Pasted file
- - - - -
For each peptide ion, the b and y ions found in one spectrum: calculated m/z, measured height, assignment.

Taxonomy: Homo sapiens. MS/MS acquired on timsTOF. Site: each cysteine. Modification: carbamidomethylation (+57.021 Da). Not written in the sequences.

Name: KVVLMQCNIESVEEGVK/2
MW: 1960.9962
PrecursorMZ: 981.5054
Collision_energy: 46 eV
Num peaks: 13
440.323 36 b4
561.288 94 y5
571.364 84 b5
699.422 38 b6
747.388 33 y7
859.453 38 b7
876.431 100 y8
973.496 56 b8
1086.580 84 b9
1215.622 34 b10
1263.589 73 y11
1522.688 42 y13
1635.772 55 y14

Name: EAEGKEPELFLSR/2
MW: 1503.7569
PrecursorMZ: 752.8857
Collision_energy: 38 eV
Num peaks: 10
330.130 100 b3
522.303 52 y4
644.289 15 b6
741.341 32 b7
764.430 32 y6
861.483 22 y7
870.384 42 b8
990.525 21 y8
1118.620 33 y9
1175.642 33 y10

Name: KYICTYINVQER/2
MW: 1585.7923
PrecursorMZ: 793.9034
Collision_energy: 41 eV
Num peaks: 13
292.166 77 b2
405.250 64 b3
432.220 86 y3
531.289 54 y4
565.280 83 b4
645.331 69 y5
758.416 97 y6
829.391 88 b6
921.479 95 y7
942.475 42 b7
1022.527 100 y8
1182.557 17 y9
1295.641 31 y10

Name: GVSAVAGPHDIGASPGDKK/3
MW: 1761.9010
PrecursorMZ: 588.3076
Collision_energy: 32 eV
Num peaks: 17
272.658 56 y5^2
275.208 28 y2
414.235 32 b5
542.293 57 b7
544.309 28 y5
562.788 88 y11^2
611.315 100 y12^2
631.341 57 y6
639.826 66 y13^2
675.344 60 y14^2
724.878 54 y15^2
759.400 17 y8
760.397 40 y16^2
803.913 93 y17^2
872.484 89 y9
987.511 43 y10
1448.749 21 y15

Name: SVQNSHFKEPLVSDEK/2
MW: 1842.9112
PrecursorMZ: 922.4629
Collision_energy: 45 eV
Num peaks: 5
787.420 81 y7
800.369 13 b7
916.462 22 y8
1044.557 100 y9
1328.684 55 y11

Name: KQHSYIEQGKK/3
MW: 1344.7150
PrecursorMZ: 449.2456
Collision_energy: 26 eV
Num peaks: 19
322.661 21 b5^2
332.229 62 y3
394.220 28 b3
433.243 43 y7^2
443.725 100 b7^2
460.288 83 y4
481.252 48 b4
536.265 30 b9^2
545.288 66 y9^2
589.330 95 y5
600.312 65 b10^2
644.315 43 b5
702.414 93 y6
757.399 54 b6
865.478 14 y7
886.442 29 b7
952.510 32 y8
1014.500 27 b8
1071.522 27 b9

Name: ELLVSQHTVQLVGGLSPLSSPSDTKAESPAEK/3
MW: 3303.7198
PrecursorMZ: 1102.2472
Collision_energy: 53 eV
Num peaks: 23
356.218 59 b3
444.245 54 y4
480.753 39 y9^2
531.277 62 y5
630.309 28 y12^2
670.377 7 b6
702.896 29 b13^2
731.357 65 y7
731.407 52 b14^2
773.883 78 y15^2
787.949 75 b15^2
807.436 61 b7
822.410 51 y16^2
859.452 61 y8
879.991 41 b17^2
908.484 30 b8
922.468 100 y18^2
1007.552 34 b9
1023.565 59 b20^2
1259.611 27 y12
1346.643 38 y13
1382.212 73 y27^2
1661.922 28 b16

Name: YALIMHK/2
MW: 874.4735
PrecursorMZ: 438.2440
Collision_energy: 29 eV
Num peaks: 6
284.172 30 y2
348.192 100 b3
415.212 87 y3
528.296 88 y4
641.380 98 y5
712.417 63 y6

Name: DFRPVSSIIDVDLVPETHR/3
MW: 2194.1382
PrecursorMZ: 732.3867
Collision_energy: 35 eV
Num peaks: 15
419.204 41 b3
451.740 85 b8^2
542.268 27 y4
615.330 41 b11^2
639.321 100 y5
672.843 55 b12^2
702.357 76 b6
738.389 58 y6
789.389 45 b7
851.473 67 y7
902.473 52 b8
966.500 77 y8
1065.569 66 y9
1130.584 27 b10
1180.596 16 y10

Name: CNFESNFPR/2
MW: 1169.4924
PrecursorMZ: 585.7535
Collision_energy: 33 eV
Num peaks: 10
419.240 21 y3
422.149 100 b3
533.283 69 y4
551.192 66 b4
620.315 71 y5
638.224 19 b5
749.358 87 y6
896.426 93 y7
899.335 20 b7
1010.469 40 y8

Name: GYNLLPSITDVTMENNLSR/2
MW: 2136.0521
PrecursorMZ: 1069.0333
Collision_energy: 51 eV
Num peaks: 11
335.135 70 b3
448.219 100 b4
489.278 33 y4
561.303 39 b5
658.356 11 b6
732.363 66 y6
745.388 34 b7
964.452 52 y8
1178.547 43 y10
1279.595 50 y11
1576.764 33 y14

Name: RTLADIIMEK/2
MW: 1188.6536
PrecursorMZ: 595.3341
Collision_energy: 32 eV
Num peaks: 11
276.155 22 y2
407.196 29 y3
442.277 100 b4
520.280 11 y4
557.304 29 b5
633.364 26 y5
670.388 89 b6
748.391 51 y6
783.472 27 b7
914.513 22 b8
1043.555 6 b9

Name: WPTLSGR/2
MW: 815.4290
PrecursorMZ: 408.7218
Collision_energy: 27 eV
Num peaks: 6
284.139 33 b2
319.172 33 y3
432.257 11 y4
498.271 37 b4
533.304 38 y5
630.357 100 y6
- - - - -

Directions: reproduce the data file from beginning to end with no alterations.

For each peptide ion, the b and y ions found in one spectrum: calculated m/z, measured height, assignment.

Taxonomy: Homo sapiens. MS/MS acquired on timsTOF. Site: each cysteine. Modification: carbamidomethylation (+57.021 Da). Not written in the sequences.

Name: KVVLMQCNIESVEEGVK/2
MW: 1960.9962
PrecursorMZ: 981.5054
Collision_energy: 46 eV
Num peaks: 13
440.323 36 b4
561.288 94 y5
571.364 84 b5
699.422 38 b6
747.388 33 y7
859.453 38 b7
876.431 100 y8
973.496 56 b8
1086.580 84 b9
1215.622 34 b10
1263.589 73 y11
1522.688 42 y13
1635.772 55 y14

Name: EAEGKEPELFLSR/2
MW: 1503.7569
PrecursorMZ: 752.8857
Collision_energy: 38 eV
Num peaks: 10
330.130 100 b3
522.303 52 y4
644.289 15 b6
741.341 32 b7
764.430 32 y6
861.483 22 y7
870.384 42 b8
990.525 21 y8
1118.620 33 y9
1175.642 33 y10

Name: KYICTYINVQER/2
MW: 1585.7923
PrecursorMZ: 793.9034
Collision_energy: 41 eV
Num peaks: 13
292.166 77 b2
405.250 64 b3
432.220 86 y3
531.289 54 y4
565.280 83 b4
645.331 69 y5
758.416 97 y6
829.391 88 b6
921.479 95 y7
942.475 42 b7
1022.527 100 y8
1182.557 17 y9
1295.641 31 y10

Name: GVSAVAGPHDIGASPGDKK/3
MW: 1761.9010
PrecursorMZ: 588.3076
Collision_energy: 32 eV
Num peaks: 17
272.658 56 y5^2
275.208 28 y2
414.235 32 b5
542.293 57 b7
544.309 28 y5
562.788 88 y11^2
611.315 100 y12^2
631.341 57 y6
639.826 66 y13^2
675.344 60 y14^2
724.878 54 y15^2
759.400 17 y8
760.397 40 y16^2
803.913 93 y17^2
872.484 89 y9
987.511 43 y10
1448.749 21 y15

Name: SVQNSHFKEPLVSDEK/2
MW: 1842.9112
PrecursorMZ: 922.4629
Collision_energy: 45 eV
Num peaks: 5
787.420 81 y7
800.369 13 b7
916.462 22 y8
1044.557 100 y9
1328.684 55 y11

Name: KQHSYIEQGKK/3
MW: 1344.7150
PrecursorMZ: 449.2456
Collision_energy: 26 eV
Num peaks: 19
322.661 21 b5^2
332.229 62 y3
394.220 28 b3
433.243 43 y7^2
443.725 100 b7^2
460.288 83 y4
481.252 48 b4
536.265 30 b9^2
545.288 66 y9^2
589.330 95 y5
600.312 65 b10^2
644.315 43 b5
702.414 93 y6
757.399 54 b6
865.478 14 y7
886.442 29 b7
952.510 32 y8
1014.500 27 b8
1071.522 27 b9

Name: ELLVSQHTVQLVGGLSPLSSPSDTKAESPAEK/3
MW: 3303.7198
PrecursorMZ: 1102.2472
Collision_energy: 53 eV
Num peaks: 23
356.218 59 b3
444.245 54 y4
480.753 39 y9^2
531.277 62 y5
630.309 28 y12^2
670.377 7 b6
702.896 29 b13^2
731.357 65 y7
731.407 52 b14^2
773.883 78 y15^2
787.949 75 b15^2
807.436 61 b7
822.410 51 y16^2
859.452 61 y8
879.991 41 b17^2
908.484 30 b8
922.468 100 y18^2
1007.552 34 b9
1023.565 59 b20^2
1259.611 27 y12
1346.643 38 y13
1382.212 73 y27^2
1661.922 28 b16

Name: YALIMHK/2
MW: 874.4735
PrecursorMZ: 438.2440
Collision_energy: 29 eV
Num peaks: 6
284.172 30 y2
348.192 100 b3
415.212 87 y3
528.296 88 y4
641.380 98 y5
712.417 63 y6

Name: DFRPVSSIIDVDLVPETHR/3
MW: 2194.1382
PrecursorMZ: 732.3867
Collision_energy: 35 eV
Num peaks: 15
419.204 41 b3
451.740 85 b8^2
542.268 27 y4
615.330 41 b11^2
639.321 100 y5
672.843 55 b12^2
702.357 76 b6
738.389 58 y6
789.389 45 b7
851.473 67 y7
902.473 52 b8
966.500 77 y8
1065.569 66 y9
1130.584 27 b10
1180.596 16 y10

Name: CNFESNFPR/2
MW: 1169.4924
PrecursorMZ: 585.7535
Collision_energy: 33 eV
Num peaks: 10
419.240 21 y3
422.149 100 b3
533.283 69 y4
551.192 66 b4
620.315 71 y5
638.224 19 b5
749.358 87 y6
896.426 93 y7
899.335 20 b7
1010.469 40 y8

Name: GYNLLPSITDVTMENNLSR/2
MW: 2136.0521
PrecursorMZ: 1069.0333
Collision_energy: 51 eV
Num peaks: 11
335.135 70 b3
448.219 100 b4
489.278 33 y4
561.303 39 b5
658.356 11 b6
732.363 66 y6
745.388 34 b7
964.452 52 y8
1178.547 43 y10
1279.595 50 y11
1576.764 33 y14

Name: RTLADIIMEK/2
MW: 1188.6536
PrecursorMZ: 595.3341
Collision_energy: 32 eV
Num peaks: 11
276.155 22 y2
407.196 29 y3
442.277 100 b4
520.280 11 y4
557.304 29 b5
633.364 26 y5
670.388 89 b6
748.391 51 y6
783.472 27 b7
914.513 22 b8
1043.555 6 b9

Name: WPTLSGR/2
MW: 815.4290
PrecursorMZ: 408.7218
Collision_energy: 27 eV
Num peaks: 6
284.139 33 b2
319.172 33 y3
432.257 11 y4
498.271 37 b4
533.304 38 y5
630.357 100 y6